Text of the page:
We hear about it all the time, but is it really necessary for your son, the star running back to sit out of the big game because of a concussion? The answer is yes, and the Athletic Trainer’s decision could have saved his life.
Concussion injury rates are typically found to range from 3% – 6% of all athletic injuries in contact/collision sports (Nebraska Sports Concussion Network (NSCN)). In addition to this, statistics show that once having sustained a concussion, the chances of an athlete sustaining a second concussion are four to six times greater (NSCN). It can be difficult to see your son or daughter sitting out when you do not physically see anything wrong. This is the danger though, a concussion, also called a traumatic brain injury (TBI), can have lifelong effects if not treated properly. Effective July 2012, the Nebraska Concussion Awareness Act-LB260 requires any athlete 19 years old or younger reasonably suspected of having a concussion be evaluated and have written releases prior to resuming activity (NSCN). This has aided in protecting young athletes.
Common concussion symptoms following a blow to the head or body (whiplash) or following a contact sport can include, but are not limited to headache, nausea, confusion, memory loss, dizziness, emotional changes, and more. A concussion can leave an athlete vulnerable to serious and long-standing effects, or even catastrophic injury or death if it remains unrecognized or unreported. Teams should work together to prevent this; it is a coach’s responsibility to disqualify an athlete with symptoms, and parents and teammates should also report any symptoms of a suspected concussion to the Athletic Trainer or coach.
These hidden dangers and life-long effects are the result of Second Impact Syndrome. This is a condition where an athlete with an unresolved concussion, returns to play and sustains additional trauma. Usually within minutes after the added trauma, they collapse, become semi-comatose, pupils rapidly dilate, eye movement is lost, with respiratory failure and increased intracranial pressure not far away (NSCN). This catastrophic condition carries a 50% chance of death, and a 100% likelihood of permanent neurological impairment. So, let me ask you again, is it really necessary for your son the star running back to sit out of the big game because of a concussion?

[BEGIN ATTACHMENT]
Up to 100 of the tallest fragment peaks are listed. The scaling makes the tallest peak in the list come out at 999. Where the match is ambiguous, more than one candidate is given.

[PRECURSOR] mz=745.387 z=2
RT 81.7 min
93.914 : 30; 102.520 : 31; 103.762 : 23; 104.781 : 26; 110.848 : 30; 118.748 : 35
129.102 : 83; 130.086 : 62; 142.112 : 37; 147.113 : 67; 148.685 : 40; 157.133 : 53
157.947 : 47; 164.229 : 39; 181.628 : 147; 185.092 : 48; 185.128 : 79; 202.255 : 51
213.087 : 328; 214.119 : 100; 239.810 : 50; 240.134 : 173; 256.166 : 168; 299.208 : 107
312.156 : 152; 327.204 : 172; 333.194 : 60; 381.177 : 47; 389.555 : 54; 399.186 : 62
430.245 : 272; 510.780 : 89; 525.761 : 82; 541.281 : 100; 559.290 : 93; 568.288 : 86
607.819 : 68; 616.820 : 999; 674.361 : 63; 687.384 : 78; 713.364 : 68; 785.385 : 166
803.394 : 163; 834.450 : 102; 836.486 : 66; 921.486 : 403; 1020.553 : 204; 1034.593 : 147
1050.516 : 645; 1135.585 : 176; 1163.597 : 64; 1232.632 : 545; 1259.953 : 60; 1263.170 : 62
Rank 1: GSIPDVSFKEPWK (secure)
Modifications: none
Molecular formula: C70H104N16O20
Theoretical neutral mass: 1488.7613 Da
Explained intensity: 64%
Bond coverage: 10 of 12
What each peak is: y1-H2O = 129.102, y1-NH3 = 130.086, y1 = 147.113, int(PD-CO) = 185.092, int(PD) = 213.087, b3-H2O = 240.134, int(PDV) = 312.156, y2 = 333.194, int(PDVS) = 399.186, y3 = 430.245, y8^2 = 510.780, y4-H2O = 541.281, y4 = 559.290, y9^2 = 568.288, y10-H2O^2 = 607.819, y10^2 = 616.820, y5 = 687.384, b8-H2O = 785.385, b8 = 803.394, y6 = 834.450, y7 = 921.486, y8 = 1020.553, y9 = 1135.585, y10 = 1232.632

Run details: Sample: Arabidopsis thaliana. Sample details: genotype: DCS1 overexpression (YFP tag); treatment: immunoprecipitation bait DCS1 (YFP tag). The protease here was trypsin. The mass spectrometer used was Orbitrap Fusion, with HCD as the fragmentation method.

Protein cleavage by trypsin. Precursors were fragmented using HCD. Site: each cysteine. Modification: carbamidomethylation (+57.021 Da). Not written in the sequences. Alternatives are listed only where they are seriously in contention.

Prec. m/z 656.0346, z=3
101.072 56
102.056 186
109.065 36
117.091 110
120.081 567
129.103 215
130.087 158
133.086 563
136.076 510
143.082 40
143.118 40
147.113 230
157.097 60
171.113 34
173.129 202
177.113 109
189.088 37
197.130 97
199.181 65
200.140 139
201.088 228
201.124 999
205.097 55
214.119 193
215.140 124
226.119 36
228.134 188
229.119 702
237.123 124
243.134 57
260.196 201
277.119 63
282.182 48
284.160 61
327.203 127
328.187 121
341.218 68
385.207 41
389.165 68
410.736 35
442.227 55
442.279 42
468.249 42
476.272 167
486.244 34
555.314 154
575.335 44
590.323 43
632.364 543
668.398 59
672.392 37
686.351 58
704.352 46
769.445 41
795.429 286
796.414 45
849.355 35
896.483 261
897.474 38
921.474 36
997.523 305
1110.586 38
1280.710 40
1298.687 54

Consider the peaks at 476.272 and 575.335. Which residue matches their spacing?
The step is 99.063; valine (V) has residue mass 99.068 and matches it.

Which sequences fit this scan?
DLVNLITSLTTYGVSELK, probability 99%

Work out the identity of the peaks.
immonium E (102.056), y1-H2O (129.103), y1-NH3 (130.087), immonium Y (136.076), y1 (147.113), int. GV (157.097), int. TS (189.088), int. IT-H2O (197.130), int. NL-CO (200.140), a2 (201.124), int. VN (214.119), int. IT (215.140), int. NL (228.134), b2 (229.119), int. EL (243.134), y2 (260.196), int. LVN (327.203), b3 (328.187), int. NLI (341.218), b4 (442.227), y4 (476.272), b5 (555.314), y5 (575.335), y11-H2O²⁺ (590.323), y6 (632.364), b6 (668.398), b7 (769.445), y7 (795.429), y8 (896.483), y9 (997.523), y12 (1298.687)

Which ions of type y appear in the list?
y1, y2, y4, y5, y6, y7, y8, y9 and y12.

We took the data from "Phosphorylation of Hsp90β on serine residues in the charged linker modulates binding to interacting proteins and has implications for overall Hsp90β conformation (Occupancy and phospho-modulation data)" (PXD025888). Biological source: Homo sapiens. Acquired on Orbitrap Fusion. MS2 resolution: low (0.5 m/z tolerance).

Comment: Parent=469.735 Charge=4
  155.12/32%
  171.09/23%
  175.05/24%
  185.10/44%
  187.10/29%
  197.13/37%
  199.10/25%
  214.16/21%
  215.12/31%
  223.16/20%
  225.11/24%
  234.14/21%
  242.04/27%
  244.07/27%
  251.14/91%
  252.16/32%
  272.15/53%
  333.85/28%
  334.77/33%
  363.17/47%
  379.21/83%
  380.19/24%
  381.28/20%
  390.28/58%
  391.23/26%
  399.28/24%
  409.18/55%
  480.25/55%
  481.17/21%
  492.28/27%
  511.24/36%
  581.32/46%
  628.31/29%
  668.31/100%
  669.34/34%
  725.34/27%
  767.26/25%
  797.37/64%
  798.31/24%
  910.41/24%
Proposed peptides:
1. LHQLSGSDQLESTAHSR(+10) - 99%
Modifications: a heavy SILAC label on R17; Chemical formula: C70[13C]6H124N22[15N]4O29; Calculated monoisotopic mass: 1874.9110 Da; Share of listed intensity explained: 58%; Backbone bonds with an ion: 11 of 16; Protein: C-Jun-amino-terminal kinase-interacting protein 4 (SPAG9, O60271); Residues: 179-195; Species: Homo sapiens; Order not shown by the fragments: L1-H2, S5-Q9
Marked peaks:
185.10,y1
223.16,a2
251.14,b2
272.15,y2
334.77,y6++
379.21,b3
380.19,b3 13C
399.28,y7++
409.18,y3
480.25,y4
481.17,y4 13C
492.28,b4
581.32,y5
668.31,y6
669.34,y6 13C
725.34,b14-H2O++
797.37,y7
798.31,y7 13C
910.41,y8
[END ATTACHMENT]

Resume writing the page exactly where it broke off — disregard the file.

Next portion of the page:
To learn more about the serious effects of concussions and Second Impact Syndrome, watch the story of Kort as told by the New York Times:http://www.nytimes.com/video/sports/1194817092469/high-school-football-s-hidden-danger.html?scp=1&sq=high%20school%20hidden%20danger&st=cse
Stephanie Romero, LATC, MS
Nebraska Sports Concussion Network. (n.d.). Nebraska Sports Concussion Network. Retrieved July 29, 2014, from http://www.nebsportsconcussion.org/
High School Football’s Hidden Danger. (2007, September 15). . Retrieved July 29, 2014, from http://www.nytimes.com/video/sports/1194817092469/high-school-football-s-hidden-danger.html?scp=1&sq=high%20school%20hidden%20danger&st=cse